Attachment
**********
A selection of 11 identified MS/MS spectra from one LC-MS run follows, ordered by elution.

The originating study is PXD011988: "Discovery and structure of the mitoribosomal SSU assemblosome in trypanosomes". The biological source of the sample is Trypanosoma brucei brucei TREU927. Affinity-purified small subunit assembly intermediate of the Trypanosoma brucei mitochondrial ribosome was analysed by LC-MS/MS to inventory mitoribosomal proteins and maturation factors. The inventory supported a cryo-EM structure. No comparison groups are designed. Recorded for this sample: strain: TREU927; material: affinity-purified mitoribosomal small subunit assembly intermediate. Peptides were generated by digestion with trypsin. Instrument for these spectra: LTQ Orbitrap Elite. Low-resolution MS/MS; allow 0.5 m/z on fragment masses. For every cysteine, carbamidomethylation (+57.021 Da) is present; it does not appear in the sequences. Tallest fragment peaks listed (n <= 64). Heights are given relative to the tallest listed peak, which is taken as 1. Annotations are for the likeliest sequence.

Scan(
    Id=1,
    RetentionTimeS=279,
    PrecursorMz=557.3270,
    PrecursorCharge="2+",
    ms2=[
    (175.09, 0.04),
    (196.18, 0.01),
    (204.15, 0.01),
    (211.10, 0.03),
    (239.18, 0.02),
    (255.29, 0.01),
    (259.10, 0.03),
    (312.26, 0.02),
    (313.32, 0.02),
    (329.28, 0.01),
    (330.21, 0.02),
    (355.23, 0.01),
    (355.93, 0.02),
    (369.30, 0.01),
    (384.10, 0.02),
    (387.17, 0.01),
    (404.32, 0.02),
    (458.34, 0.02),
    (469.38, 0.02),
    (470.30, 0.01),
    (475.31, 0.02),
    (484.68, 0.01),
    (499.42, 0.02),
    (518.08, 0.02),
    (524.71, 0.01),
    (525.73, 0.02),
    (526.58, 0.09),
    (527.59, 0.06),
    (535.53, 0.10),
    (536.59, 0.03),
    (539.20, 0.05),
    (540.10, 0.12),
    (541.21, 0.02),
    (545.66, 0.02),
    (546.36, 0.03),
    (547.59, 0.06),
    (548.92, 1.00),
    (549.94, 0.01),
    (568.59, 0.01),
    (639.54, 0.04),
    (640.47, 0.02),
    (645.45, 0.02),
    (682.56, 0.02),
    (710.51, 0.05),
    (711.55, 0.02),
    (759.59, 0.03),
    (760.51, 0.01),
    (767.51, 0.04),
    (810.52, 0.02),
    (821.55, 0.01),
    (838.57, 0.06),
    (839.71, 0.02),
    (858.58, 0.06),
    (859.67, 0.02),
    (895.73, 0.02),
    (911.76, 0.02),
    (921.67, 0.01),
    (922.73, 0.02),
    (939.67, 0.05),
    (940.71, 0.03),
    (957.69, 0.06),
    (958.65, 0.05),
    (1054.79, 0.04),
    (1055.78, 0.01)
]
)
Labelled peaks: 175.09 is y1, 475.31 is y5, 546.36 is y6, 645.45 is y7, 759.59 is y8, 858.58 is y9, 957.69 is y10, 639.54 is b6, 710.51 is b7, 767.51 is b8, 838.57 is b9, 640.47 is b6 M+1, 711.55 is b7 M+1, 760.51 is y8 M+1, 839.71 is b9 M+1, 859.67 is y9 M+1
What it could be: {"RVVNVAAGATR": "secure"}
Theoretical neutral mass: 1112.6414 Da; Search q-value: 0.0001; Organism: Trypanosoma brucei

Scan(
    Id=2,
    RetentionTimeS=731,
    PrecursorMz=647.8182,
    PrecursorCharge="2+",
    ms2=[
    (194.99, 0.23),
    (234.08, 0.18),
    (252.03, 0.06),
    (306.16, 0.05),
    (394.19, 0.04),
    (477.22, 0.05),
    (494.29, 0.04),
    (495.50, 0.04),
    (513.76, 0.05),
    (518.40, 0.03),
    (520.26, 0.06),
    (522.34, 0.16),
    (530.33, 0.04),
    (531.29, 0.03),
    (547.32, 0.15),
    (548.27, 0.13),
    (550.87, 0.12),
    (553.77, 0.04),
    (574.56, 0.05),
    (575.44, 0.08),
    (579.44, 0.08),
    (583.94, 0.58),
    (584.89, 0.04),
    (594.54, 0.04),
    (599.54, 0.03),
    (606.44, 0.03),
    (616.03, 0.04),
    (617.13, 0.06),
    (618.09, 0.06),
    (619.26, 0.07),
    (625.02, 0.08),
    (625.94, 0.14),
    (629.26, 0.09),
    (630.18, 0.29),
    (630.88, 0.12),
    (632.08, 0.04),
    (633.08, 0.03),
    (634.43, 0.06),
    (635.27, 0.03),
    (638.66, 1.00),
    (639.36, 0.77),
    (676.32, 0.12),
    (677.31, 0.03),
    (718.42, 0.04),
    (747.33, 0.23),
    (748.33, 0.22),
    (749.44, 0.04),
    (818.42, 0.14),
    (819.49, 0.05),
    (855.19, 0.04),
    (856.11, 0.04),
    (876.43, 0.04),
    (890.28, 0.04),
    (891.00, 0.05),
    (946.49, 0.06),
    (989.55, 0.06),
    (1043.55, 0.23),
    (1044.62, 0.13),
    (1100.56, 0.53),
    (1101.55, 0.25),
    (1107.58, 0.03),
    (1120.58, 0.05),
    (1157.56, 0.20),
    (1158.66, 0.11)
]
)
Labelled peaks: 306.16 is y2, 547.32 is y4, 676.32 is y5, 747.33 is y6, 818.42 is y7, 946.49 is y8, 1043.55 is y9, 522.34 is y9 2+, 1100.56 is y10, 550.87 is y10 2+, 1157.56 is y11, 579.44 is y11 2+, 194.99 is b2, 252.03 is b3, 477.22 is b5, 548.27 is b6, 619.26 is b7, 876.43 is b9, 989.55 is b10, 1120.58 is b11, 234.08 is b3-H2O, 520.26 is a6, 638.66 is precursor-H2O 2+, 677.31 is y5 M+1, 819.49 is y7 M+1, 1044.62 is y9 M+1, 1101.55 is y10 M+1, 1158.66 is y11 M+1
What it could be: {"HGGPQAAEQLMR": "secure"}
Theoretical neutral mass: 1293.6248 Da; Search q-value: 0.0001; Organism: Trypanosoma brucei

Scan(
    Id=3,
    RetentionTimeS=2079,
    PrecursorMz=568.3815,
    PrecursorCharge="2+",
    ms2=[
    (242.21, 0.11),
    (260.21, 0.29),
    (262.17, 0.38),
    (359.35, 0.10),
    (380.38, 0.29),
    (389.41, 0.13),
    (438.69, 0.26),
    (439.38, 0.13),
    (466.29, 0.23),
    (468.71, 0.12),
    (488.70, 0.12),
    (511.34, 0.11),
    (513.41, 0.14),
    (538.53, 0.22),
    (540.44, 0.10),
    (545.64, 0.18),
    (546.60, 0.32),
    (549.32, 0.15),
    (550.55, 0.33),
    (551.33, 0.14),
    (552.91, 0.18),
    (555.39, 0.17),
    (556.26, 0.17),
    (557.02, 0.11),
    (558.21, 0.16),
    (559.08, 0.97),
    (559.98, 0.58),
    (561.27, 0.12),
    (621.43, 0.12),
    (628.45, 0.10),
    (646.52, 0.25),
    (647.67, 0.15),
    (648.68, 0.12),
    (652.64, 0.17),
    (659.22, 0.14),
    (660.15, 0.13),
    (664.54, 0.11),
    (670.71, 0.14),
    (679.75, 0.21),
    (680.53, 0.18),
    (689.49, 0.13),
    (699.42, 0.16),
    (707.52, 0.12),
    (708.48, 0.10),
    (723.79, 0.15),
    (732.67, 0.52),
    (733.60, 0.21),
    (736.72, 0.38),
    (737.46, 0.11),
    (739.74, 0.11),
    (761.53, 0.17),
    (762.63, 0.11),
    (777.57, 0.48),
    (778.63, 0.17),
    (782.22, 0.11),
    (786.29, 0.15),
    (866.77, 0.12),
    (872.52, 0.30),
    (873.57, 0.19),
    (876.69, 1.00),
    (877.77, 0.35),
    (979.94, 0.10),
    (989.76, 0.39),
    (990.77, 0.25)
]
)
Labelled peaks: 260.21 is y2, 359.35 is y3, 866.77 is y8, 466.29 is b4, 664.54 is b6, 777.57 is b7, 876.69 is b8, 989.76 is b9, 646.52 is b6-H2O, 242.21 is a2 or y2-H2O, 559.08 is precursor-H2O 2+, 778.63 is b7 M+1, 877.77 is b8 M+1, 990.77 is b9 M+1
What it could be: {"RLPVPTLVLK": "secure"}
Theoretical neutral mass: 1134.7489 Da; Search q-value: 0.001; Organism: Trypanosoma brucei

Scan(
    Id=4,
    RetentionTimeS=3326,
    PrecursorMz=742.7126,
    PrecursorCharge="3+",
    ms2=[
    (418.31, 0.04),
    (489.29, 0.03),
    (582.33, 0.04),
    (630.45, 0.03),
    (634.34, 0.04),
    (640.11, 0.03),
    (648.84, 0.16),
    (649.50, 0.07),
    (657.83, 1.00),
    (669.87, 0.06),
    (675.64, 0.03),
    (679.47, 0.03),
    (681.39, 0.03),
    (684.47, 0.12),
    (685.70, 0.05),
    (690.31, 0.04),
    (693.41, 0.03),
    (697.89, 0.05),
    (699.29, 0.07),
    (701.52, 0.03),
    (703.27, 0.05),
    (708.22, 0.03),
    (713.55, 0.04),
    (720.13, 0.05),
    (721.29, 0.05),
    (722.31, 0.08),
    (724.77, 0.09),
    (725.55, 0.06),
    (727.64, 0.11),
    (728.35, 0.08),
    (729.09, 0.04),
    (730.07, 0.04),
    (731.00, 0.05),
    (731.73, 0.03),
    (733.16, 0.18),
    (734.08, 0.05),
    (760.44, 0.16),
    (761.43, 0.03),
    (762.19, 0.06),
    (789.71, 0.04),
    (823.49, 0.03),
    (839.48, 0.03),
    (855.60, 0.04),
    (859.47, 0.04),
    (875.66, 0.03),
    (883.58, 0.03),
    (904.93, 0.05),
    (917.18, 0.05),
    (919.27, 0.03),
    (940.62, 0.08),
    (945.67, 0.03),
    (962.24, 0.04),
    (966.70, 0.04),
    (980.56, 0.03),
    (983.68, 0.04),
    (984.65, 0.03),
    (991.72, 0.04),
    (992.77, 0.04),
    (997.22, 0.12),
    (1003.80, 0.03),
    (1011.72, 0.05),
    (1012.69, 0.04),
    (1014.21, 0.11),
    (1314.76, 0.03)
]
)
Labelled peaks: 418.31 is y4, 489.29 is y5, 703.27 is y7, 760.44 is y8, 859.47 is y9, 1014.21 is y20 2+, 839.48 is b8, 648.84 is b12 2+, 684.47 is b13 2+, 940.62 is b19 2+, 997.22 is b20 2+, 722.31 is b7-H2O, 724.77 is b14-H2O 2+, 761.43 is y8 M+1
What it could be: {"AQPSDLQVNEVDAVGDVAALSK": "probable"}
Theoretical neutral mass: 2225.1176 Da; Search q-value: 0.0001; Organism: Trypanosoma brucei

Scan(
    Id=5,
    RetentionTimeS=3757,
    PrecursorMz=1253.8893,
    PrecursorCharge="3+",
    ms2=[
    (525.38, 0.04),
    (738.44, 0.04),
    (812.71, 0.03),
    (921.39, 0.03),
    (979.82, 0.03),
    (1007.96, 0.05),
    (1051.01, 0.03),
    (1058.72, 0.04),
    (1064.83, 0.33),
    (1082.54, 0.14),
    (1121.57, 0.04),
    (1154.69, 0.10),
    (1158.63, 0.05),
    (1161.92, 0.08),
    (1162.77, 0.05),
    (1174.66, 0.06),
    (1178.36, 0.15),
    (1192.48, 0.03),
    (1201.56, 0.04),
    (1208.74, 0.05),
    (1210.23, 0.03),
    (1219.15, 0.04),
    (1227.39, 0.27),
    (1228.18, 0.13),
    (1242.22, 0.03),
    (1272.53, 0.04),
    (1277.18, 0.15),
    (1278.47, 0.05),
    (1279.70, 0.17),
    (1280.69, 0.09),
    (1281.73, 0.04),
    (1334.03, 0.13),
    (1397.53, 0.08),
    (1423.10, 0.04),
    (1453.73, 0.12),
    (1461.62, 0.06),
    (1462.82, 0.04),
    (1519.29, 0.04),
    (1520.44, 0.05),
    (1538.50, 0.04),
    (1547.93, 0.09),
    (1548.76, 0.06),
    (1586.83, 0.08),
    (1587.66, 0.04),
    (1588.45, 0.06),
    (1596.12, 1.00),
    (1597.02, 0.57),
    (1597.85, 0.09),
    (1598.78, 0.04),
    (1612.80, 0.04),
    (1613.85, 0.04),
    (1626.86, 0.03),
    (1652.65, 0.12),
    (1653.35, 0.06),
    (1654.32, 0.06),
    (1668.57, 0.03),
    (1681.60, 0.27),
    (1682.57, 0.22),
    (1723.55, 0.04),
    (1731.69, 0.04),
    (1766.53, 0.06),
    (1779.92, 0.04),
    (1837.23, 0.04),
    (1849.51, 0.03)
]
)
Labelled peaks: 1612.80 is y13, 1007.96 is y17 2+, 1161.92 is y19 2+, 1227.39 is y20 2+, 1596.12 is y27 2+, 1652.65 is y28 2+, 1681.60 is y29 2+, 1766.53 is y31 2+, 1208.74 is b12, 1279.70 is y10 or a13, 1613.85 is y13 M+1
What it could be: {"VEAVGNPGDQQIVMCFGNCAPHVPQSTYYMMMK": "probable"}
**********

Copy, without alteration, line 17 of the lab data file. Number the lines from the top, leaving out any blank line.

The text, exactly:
    (313.32, 0.02),